109 New Gun Laws You Should Know About

Did you know that since the Newtown massacre, there have been about 1,500 state gun bills introduced? Did you know that 109 of these have now become law? The LawCenter to Prevent Gun Violence has stated that in the twelve months after the Sandy   HookElementary School shooting, nearly every state has enacted at least one new gun law. Contrary to what you may think, almost 2/3 of these new laws actually decrease restrictions, and expand the rights of gun owners. Here are a few of the laws that have been passed in the last year.


The state of Alabama now requires the sheriffs to approve or deny permit applications within 30 days, and explain any rejections. Arkansas, Kansas, Louisiana , Maine, Mississippi, Missouri, Montana, Tennessee, and Virginia have declared concealed-carry permit records confidential. Louisiana allows issuance of lifetime concealed handgun permits.

In Arkansas they now allow guns in places of worship, allow pregnant women to use deadly force to protect the fetus with no duty to retreat, and allow employees to carry on college campuses, as well as allowing firearms in bars and even allowing employees with concealed-carry permits to carry in liquor stores. Idaho declared that local governments may not regulate the carrying of concealed weapons. Kansas allows universities and colleges to authorize employees to carry in school buildings, and concealed-carry permit holders to carry in buildings that do not explicitly prohibit it. North Carolina allows firearms in bars, vehicles in state government parking areas, and on college campuses.

Indiana allows people authorized by school boards to carry firearms at K-12 schools, Kansas allows K-12 schools to authorize employees to carry in school buildings, and Oklahoma allows concealed and unconcealed handguns in private schools as well as on private school buses.

Alabama amended their state Constitution to say that every citizen has a right to bear arms and that any restrictions will be subject to strict scrutiny. Alaska and Kansas have nullified federal firearms laws in their states, and Missouri has prohibited state agencies from cooperating with the federal government to develop a firearms database. Arizona expanded a prohibition on keeping records of gun possession and purchases, as well as prohibiting the destruction of firearms by a government entity as part of a buyback effort. Montana has prohibited health care providers from asking patients about  firearm ownership, Texas now allows the state attorney general to file injunctions against local governments that adopt regulations on firearms or ammunition, and pre-empts local regulations of air guns.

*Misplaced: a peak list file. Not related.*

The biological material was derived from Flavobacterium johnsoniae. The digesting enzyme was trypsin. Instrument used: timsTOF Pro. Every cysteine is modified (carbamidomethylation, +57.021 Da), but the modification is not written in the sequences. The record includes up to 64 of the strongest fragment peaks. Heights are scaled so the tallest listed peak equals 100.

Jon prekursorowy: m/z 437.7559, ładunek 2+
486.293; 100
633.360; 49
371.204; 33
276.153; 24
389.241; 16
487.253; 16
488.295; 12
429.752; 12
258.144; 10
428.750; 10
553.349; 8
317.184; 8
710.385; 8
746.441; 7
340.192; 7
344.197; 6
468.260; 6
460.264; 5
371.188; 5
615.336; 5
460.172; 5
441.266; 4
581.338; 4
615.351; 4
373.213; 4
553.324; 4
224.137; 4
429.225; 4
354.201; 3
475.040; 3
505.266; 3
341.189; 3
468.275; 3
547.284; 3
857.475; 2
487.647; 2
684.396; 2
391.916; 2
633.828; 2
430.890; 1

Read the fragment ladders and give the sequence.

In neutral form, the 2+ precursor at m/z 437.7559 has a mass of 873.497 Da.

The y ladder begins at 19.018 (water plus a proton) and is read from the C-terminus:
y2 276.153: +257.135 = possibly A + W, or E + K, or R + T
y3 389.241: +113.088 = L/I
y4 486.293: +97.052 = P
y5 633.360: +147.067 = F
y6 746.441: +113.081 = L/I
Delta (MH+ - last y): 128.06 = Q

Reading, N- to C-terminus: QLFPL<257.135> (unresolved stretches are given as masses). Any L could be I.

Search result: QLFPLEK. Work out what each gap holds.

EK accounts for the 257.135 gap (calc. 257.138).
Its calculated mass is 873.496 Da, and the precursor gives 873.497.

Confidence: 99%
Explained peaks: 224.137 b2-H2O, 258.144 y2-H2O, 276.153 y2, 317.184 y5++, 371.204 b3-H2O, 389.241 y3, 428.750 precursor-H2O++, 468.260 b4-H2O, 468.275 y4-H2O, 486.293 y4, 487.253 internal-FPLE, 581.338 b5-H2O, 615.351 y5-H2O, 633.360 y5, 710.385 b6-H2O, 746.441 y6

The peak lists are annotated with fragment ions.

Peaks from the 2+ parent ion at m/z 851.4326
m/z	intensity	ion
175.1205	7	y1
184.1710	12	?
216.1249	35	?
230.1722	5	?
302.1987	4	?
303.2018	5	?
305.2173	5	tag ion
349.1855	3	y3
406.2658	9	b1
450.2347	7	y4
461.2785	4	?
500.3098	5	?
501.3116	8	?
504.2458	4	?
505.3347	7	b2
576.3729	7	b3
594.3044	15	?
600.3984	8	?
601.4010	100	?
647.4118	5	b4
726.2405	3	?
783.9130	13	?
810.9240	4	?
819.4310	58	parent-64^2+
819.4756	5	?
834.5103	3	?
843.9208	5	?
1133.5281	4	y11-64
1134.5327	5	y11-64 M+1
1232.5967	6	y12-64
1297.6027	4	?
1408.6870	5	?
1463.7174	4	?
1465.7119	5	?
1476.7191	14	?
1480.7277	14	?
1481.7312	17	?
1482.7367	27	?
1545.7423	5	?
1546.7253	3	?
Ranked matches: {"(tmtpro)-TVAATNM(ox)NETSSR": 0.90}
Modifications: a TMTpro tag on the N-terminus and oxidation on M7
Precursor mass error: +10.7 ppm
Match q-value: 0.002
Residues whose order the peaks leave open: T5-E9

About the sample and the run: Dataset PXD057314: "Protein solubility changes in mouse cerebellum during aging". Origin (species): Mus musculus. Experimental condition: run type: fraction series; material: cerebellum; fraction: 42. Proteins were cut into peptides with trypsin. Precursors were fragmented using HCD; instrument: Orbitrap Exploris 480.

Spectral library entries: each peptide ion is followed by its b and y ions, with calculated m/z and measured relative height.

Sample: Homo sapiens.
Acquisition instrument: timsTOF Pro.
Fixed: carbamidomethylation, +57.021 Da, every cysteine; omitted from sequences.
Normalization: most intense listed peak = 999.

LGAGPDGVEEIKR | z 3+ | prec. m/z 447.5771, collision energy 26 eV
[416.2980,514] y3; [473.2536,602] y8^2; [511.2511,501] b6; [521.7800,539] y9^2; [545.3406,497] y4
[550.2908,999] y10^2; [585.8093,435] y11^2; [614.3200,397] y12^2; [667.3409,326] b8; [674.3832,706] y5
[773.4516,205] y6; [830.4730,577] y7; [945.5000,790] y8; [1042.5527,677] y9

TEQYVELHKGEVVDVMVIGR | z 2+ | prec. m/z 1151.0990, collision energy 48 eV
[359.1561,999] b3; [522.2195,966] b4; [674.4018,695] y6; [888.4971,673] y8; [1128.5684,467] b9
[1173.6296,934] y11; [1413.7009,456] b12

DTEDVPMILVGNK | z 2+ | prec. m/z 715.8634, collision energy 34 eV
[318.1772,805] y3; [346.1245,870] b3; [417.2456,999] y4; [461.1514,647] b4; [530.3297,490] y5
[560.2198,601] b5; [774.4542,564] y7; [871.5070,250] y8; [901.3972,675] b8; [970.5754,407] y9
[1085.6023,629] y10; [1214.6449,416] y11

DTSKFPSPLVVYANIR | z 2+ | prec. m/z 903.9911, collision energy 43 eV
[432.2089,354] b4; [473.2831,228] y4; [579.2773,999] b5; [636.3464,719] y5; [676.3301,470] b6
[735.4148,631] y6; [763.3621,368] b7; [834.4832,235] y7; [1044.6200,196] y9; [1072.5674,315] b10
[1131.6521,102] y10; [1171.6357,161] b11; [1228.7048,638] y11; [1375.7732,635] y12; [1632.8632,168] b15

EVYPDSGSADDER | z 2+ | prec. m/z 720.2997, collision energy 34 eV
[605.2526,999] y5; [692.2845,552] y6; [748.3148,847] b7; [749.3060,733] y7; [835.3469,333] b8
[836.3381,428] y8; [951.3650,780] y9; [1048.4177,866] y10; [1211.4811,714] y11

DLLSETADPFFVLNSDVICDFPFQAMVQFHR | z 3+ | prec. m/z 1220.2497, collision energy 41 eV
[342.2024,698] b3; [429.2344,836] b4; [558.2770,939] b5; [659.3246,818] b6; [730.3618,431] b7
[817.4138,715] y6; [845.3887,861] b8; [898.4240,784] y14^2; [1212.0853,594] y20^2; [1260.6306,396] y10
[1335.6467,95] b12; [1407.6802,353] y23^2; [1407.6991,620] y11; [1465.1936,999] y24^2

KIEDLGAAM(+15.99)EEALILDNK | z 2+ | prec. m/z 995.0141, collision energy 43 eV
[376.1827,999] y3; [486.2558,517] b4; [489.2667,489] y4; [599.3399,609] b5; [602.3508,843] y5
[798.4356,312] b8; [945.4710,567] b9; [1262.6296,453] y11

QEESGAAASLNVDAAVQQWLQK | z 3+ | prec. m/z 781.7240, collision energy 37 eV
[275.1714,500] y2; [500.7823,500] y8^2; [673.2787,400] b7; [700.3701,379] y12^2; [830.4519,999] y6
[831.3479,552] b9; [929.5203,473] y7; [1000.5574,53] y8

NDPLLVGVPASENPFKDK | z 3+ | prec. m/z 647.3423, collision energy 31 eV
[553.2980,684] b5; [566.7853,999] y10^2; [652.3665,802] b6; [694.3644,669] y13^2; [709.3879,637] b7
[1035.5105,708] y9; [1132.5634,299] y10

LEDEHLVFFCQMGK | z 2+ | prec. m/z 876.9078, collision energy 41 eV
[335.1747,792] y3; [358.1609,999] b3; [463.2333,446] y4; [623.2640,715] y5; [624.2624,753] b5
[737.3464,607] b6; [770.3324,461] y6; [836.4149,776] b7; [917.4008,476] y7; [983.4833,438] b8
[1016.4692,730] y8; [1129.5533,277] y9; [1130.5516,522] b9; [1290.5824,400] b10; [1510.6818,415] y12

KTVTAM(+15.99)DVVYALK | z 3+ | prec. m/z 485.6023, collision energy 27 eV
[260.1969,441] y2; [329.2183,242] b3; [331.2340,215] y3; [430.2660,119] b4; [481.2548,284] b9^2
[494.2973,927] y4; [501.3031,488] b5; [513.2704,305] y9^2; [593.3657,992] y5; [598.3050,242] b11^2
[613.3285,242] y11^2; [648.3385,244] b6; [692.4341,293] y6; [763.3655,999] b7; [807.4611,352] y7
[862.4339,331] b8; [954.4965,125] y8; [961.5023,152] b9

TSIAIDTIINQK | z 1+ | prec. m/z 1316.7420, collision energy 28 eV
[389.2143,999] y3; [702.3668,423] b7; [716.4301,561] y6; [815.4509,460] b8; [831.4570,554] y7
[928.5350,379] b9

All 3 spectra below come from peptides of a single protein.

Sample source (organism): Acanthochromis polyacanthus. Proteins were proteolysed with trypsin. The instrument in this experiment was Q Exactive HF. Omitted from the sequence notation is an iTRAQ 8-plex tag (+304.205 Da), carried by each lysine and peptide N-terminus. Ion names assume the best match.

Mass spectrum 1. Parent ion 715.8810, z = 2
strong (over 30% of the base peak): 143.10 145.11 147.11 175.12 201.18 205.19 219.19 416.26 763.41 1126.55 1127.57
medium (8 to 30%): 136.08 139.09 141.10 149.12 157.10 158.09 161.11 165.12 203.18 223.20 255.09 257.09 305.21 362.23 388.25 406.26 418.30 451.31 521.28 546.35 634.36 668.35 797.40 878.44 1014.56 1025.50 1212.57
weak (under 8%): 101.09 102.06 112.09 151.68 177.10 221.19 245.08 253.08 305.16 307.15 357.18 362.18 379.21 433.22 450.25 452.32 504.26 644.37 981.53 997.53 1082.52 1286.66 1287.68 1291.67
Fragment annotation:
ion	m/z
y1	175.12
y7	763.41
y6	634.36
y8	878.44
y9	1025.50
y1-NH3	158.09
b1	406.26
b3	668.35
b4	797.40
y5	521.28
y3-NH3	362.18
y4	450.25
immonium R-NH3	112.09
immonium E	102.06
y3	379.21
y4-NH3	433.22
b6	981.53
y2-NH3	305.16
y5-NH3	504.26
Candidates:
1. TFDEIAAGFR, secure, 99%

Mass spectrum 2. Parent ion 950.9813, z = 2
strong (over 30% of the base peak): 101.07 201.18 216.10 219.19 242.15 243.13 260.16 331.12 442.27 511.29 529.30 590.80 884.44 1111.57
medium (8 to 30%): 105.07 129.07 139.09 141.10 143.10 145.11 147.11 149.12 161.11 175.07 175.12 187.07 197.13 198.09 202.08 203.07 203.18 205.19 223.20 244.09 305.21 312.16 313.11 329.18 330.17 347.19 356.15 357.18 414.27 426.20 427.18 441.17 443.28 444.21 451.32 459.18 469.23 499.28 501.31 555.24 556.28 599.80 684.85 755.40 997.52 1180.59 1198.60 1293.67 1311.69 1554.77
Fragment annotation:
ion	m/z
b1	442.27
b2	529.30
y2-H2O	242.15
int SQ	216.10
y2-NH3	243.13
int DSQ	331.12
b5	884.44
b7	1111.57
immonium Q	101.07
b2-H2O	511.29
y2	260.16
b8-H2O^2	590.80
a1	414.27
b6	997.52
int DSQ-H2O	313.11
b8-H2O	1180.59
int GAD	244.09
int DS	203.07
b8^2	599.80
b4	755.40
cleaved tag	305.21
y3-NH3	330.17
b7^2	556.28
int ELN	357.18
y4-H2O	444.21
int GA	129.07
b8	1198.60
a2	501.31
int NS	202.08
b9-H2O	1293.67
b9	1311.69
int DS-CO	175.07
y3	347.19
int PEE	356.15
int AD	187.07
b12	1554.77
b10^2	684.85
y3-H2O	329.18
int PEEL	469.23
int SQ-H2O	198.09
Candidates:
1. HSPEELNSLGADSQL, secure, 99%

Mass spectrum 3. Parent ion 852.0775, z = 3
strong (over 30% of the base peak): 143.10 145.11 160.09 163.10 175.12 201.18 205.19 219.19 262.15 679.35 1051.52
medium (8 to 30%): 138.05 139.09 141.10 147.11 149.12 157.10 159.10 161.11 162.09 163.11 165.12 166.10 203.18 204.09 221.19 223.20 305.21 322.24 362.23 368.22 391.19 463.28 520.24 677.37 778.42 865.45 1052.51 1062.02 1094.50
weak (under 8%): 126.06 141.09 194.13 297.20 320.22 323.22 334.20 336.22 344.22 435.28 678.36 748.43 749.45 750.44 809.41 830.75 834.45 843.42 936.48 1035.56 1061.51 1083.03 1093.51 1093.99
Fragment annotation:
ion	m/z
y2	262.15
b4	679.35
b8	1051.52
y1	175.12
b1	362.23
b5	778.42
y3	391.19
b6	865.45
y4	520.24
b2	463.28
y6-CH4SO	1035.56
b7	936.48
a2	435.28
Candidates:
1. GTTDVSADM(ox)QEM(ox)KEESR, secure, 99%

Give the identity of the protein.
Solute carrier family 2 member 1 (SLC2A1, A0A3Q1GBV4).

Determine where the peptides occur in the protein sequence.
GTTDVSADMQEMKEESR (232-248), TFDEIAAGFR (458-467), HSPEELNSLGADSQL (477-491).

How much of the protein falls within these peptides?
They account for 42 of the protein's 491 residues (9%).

Most of the new restrictions concern mental health issues and background checks. Among these, Alabama, Colorado, Mississippi, New Jersey, North Carolina, South Carolina, and Tennessee require state officials to send mental health records to the FBI’s National Instant Criminal Background Check System. On the other hand, Utah has set up a system to restore gun rights for residents once designated as mentally ill. California has passed laws allowing more time to conduct background checks. Connecticut requires background checks for all gun, ammunition, and magazine sales. Delaware, Illinois, New York, and Colorado require background checks for private gun sales. West Virginia, however, now exempts concealed-carry permit holders from background checks.

Several states, including California, Colorado, Connecticut, Maryland, and New York, also passed laws banning high-capacity magazines, and certain “assault weapons”, while Louisiana repealed state regulations on machine guns and deferred instead to federal law. California has made it illegal to have a loaded firearm where a child may access it, and Utah allows people to hand their guns to police if they suspect that they or someone in their home may pose a danger to themselves or others.

Virginians should keep their “antennas” up, since many new bills concerning firearms are being proposed and will be voted on in the upcoming weeks and months. To see these bills, you can visit http://www2.vcdl.org/webapps/vcdl/2014leg.html